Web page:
Assessing the Impacts of Small Variants in the Giant Sarcomeric Protein Titin Associated with Muscle Disease

Student thesis: Doctoral ThesisDoctor of Philosophy


Giant modular sarcomeric proteins such as titin have come under increasing scrutiny for their contributions to diseases such as skeletal and cardiac myopathies. Many variants in titin have been linked with these conditions through computational and experimental studies, and even relatively small, individual missense mutations have been shown to have far-reaching structural consequences. However, assessing the impact of all possible single nucleotide variants (SNVs) in titin is complicated by the immense size of this protein. By combining information on sequence, protein stability, and molecular dynamics features, I propose the generation of a variant classifier able to discriminate between neutral and deleterious variants. I review the disease-associated missense variants in titin reported in the literature and update the centralised resource for information relating to titin variants, TITINdb2, with newly available variants, annotations, structural models, and predictions. From here, I describe the current landscape of understanding of missense variants in titin I compare the coherence of predicted variant impacts with reported impacts in the literature, and investigate the potential of more computationally expensive features, using molecular dynamics, to add information lacking from static representations of these proteins. I found that various features associated with the movement of the protein domain backbone in simulation were strongly associated with the reported disease-associated missense variants in titin, but that these same features did not differentiate between strongly and weakly stability-altering variants. Furthermore, these results were consistent with machine learning models constructed to predict the pathogenicity or thermostability change associated with titin missense variants; features added to these classifiers from molecular dynamics and deep mutational scanning data improved their ability to discriminate between reported pathogenic and common population variants in titin over classifiers using sequence and structural data alone, but did not facilitate a reliable differentiation between different classes of thermostability-altering variants. These results reiterate the importance of greater diversity in information sources, including dynamical data, for the prediction of pathogenicity in missense variants, while also emphasising the future work required for the accurate determination of thermostability change, particularly for small missense variants.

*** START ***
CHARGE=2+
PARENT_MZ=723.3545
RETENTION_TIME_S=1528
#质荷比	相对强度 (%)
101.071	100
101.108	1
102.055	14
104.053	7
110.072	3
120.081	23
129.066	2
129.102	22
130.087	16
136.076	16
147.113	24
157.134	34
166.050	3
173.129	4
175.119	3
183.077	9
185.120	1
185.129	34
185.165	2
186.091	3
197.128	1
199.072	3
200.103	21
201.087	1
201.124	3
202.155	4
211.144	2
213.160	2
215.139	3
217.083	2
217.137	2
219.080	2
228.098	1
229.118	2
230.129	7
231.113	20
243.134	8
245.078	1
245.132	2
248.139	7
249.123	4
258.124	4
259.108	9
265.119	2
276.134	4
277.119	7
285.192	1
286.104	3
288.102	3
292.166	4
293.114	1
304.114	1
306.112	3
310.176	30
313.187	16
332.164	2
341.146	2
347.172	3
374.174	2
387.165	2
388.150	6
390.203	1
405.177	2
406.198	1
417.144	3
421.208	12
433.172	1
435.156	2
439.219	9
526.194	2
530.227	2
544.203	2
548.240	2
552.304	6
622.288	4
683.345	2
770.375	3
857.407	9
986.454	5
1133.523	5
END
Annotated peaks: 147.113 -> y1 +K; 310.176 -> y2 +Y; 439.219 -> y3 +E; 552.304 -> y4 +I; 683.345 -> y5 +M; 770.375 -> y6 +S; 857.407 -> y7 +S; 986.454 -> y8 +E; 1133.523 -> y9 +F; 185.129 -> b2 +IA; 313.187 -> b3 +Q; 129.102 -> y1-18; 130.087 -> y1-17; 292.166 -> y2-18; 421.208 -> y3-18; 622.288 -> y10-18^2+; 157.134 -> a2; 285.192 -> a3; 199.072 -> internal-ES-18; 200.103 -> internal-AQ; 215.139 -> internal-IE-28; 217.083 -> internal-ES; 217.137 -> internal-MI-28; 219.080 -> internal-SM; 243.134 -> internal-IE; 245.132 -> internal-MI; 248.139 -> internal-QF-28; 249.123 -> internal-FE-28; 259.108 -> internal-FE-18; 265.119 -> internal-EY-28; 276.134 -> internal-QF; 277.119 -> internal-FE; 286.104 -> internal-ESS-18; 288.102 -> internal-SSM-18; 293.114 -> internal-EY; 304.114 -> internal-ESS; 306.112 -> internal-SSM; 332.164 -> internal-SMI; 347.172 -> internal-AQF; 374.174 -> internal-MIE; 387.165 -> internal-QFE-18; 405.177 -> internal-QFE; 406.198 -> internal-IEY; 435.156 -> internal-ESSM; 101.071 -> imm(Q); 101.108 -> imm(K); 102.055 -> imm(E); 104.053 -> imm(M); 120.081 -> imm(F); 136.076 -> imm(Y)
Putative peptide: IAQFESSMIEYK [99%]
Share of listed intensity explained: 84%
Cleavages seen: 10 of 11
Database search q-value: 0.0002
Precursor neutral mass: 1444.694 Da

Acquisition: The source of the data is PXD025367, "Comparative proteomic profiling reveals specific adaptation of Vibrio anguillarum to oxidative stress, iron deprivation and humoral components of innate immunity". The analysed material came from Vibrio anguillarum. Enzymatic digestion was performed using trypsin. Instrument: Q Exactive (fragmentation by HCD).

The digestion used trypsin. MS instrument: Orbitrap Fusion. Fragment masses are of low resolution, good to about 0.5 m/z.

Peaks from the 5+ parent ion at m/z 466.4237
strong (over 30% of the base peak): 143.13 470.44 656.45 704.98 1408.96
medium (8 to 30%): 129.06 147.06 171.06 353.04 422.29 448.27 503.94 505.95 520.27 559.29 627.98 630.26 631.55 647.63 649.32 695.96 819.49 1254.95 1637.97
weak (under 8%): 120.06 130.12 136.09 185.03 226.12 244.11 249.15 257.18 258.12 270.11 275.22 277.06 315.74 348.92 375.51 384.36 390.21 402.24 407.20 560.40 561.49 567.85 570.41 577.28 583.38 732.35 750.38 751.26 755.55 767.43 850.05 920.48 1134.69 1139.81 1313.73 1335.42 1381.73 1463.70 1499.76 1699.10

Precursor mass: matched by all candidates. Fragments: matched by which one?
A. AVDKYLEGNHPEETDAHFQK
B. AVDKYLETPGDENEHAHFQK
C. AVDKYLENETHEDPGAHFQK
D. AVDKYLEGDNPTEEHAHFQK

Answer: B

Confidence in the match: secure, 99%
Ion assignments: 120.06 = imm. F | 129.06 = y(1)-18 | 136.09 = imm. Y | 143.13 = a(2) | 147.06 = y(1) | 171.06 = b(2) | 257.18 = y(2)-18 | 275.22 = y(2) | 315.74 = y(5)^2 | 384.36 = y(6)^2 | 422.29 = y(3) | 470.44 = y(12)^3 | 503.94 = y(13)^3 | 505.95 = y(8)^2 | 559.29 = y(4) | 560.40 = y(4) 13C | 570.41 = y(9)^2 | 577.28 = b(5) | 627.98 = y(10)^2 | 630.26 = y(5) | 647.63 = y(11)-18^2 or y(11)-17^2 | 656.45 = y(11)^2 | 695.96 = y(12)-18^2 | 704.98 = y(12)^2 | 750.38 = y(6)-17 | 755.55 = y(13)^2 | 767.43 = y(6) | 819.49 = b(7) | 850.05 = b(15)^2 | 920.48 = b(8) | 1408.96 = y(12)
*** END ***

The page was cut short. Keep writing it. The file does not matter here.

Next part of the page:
Date of Award1 Aug 2023
Original languageEnglish
Awarding Institution
  • King's College London
SupervisorFranca Fraternali (Supervisor) & Mathias Gautel (Supervisor)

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